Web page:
A Publication of the Public Library Association Public Libraries Online

Get to Yes: Branding Public Library Customer Service

by Ronald Block & Julie P. McNeil on February 28, 2015

The Jacksonville (FL) Public Library (JPL) is comprised of a main library and twenty branches. In FY2014, the library system had a collection size of 2,413,255 materials that were checked out more than 7 million times by more than 3.9 million visitors.1 Get to Yes (GTY) is JPL’s customer-service program. It is designed to address the need to consistently provide excellent service to customers; to give staff a toolkit to help them successfully manage challenging customer issues; and also to train them on organization expectations.

Branding Customer Service

The creation and adoption of marketing brand standards at JPL served as a catalyst for rethinking many areas of the library system. The ability to create and focus on a consistent look and feel resulted in improved communications. Branded flyers and publications markedly increased JPL’s recognition and exposure in the community. The system then moved on to create a branded look of its physical materials. Location-specific labeling and identification was replaced with a consistent centralized plan for all materials. This served to identify JPL materials easily and prepare the collections for potential floating. Finally, the discussion turned to customer service. Our customers and staff were reporting inconsistencies in delivery of service among our many locations, and we decided that if large chain grocery and big-box stores could create an expectation of interactions and handling of issues, we certainly could establish a “brand” for our customer service. It’s important to remember that “the customer is always right” is archaic, and that instead, “the customer must always come first.” This approach helped to clarify for staff that we were not telling them to deliver whatever the customers requested, but to conduct interactions with a caring and individualized approach.

Initial meetings were held to explore the potential avenues to best achieve a branded customer-service model. The Multnomah County (OR) Public Library presented a webinar outlining its focus on customer service titled, Think Yes! Transforming Customer Service.2 This webinar helped jump-start our own exploration of branding our customer service, and offered ideas for our research process including books, online resources, and surveys of best practices in libraries and in other industries. Customer service transcends organization types and there are many elements that are shared among them. As we perused our material we began to have discussions about what areas we wanted to cover, how our own training should flow, and identifying the overarching longterm goals of the program. A few key areas:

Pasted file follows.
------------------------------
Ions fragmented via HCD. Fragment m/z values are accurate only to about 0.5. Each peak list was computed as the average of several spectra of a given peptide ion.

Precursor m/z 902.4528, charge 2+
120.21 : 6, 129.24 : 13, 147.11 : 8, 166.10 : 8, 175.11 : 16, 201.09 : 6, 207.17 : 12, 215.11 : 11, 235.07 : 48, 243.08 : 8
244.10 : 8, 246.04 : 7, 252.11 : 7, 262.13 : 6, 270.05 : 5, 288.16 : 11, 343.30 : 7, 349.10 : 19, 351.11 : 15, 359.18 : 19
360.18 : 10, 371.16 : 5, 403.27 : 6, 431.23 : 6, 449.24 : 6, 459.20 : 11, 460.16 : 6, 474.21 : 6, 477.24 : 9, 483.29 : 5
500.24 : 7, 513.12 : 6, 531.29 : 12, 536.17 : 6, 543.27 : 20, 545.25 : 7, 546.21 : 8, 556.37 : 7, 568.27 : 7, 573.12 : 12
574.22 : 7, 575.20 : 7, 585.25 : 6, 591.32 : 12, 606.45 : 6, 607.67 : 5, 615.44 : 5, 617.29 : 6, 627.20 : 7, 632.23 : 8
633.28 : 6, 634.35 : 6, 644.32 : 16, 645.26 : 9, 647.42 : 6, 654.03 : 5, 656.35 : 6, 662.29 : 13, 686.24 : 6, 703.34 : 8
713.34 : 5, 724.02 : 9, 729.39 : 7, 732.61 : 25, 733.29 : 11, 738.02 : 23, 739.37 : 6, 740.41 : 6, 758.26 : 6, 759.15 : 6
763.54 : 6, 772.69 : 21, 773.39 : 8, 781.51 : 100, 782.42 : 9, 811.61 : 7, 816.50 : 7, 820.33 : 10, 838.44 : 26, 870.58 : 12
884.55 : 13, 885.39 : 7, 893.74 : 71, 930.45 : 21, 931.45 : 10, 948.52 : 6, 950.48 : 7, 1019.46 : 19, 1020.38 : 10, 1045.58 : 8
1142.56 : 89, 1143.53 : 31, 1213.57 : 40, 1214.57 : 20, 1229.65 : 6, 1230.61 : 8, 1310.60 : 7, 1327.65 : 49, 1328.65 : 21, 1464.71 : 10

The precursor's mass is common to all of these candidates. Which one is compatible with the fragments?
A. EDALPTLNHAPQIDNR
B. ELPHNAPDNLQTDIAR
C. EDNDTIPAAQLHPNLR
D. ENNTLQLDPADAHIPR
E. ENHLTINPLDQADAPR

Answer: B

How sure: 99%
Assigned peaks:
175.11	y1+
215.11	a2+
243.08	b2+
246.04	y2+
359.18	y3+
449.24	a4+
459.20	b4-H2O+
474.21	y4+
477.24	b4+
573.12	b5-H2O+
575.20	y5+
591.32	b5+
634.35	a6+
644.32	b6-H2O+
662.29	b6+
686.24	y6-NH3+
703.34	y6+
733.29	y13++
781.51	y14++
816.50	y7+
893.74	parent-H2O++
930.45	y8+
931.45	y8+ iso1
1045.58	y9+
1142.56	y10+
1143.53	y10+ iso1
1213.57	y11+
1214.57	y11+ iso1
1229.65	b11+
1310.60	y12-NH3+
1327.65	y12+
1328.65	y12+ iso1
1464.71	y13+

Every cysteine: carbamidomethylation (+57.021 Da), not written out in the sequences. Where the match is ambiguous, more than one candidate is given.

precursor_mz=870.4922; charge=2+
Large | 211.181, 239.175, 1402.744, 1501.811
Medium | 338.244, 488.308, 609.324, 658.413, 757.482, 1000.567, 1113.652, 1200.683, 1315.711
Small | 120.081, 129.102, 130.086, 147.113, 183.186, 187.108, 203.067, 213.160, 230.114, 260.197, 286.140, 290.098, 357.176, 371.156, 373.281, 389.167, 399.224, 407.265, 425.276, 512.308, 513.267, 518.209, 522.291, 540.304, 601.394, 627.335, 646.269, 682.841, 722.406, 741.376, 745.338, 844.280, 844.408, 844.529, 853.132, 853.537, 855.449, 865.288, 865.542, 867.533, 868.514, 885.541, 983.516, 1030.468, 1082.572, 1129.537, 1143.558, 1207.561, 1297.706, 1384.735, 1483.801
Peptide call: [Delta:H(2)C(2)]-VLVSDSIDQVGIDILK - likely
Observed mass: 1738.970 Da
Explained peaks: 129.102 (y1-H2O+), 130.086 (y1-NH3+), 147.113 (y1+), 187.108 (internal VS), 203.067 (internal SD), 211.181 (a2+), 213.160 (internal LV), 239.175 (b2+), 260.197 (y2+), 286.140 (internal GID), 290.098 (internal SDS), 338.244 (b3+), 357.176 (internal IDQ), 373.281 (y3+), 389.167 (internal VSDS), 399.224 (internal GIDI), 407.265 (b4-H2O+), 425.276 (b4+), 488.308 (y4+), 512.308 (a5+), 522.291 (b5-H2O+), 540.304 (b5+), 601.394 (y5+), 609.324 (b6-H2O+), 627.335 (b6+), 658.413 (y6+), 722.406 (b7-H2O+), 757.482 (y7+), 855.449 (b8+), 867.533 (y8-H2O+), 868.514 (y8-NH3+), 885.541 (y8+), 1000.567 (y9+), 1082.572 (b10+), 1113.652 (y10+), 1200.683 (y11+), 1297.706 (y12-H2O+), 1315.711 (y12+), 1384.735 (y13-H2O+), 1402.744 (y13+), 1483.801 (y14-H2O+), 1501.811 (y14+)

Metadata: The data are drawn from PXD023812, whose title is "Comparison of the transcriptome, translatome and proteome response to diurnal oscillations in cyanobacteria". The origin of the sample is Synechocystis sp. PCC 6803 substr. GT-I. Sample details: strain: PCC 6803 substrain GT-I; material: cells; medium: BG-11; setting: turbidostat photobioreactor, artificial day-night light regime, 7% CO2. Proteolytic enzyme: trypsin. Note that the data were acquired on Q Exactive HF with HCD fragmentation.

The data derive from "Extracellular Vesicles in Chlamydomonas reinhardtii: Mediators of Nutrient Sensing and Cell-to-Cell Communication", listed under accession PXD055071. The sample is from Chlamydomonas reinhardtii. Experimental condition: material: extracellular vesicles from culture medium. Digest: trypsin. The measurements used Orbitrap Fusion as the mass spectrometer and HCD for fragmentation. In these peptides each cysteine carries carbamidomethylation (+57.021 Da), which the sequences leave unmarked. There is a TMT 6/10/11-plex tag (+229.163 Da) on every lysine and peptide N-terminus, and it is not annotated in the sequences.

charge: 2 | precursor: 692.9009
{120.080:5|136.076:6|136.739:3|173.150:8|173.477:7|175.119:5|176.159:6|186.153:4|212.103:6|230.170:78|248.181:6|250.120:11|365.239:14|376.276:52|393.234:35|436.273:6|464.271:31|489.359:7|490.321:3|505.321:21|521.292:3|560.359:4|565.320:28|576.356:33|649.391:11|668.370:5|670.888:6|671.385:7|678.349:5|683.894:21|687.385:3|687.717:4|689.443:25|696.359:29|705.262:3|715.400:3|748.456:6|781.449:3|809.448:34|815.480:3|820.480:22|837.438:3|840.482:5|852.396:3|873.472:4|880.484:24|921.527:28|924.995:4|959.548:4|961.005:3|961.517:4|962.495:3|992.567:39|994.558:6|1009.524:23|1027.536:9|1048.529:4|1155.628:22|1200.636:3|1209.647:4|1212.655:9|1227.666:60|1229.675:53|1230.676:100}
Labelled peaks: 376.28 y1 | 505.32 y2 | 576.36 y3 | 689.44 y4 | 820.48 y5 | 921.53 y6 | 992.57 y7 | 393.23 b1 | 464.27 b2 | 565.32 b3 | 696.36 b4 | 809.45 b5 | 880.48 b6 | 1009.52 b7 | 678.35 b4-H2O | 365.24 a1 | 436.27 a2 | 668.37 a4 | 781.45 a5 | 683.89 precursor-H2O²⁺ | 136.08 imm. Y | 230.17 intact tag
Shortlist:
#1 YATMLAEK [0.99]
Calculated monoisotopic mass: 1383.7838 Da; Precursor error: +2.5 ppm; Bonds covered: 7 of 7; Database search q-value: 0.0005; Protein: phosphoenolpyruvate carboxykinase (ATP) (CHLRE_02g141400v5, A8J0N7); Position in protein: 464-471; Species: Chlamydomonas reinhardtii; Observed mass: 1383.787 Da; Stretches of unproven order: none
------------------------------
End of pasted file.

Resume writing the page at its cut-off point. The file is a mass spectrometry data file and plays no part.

• JPL should establish and publish a customer-service policy.
  • Staff should be brought in early to help develop the policy, thereby encouraging early buy-in.
  • The GTY program name will establish a common language for the organization.
  • Every staff member throughout the system should attend training, including senior administration.
  • The program will establish customer-service expectations of staff and convey to our customers what type of service they can expect regardless of location visited.
  • Measures need to be implemented that survey success and identify additional coaching needs.
  • Staff exhibiting GTY competencies should get recognition.

Get to Yes Training

The next step was to compile the actual training to be delivered. We began by storyboarding our ideas. Each element was written on a card and later put in order, sometimes combining sections and discarding others. The final grouping of cards reflected the training content and identified areas needing more research; a solid flow that could then be built into an effective training session. In timing the elements, we found that each full training session would require up to four hours to complete. We used the elements to create an eye-catching and on-brand Prezi presentation (www.prezi.com). We developed a script to accompany each section. The intention was to use each slide as a placeholder while encouraging attendees to interact and participate in activities related to the training. The training consisted of:

  1. Opening video: We found videos that illustrated examples of excellent customer service (such as www.cbsnews.com/news/no-complaints-about-this-traffic-cop). This video fuels a discussion about customer service and how it is important to all. It offers a thoughtful, humorous springboard that puts all the attendees in the same frame of mind.
  2. Introductions: The goal is to keep each class small enough for interaction. The ideal size is between twenty and twenty-four participants. Each attendee introduces themselves, shares their work location, and gives an example of a place where they consistently get great service or a recent positive interaction. These are recorded on a flip chart and serve to spark the group to think and talk about customer-service expectations in their own lives. The desire is to have staff begin to feel empathetic toward the people they work with daily.
  3. Overview: Provides an overview of the training, expectations of the session, and introduces the idea that we will be collectively creating a code of conduct for staff members to use when dealing with customers. The code of conduct will be based upon the idea of branding excellent customer service across all branches.
  4. Introduction to customer service: A review of the existing policies of the library and of the city. Also a discussion of who our actual customers are (taxpayers, internal customers, etc.).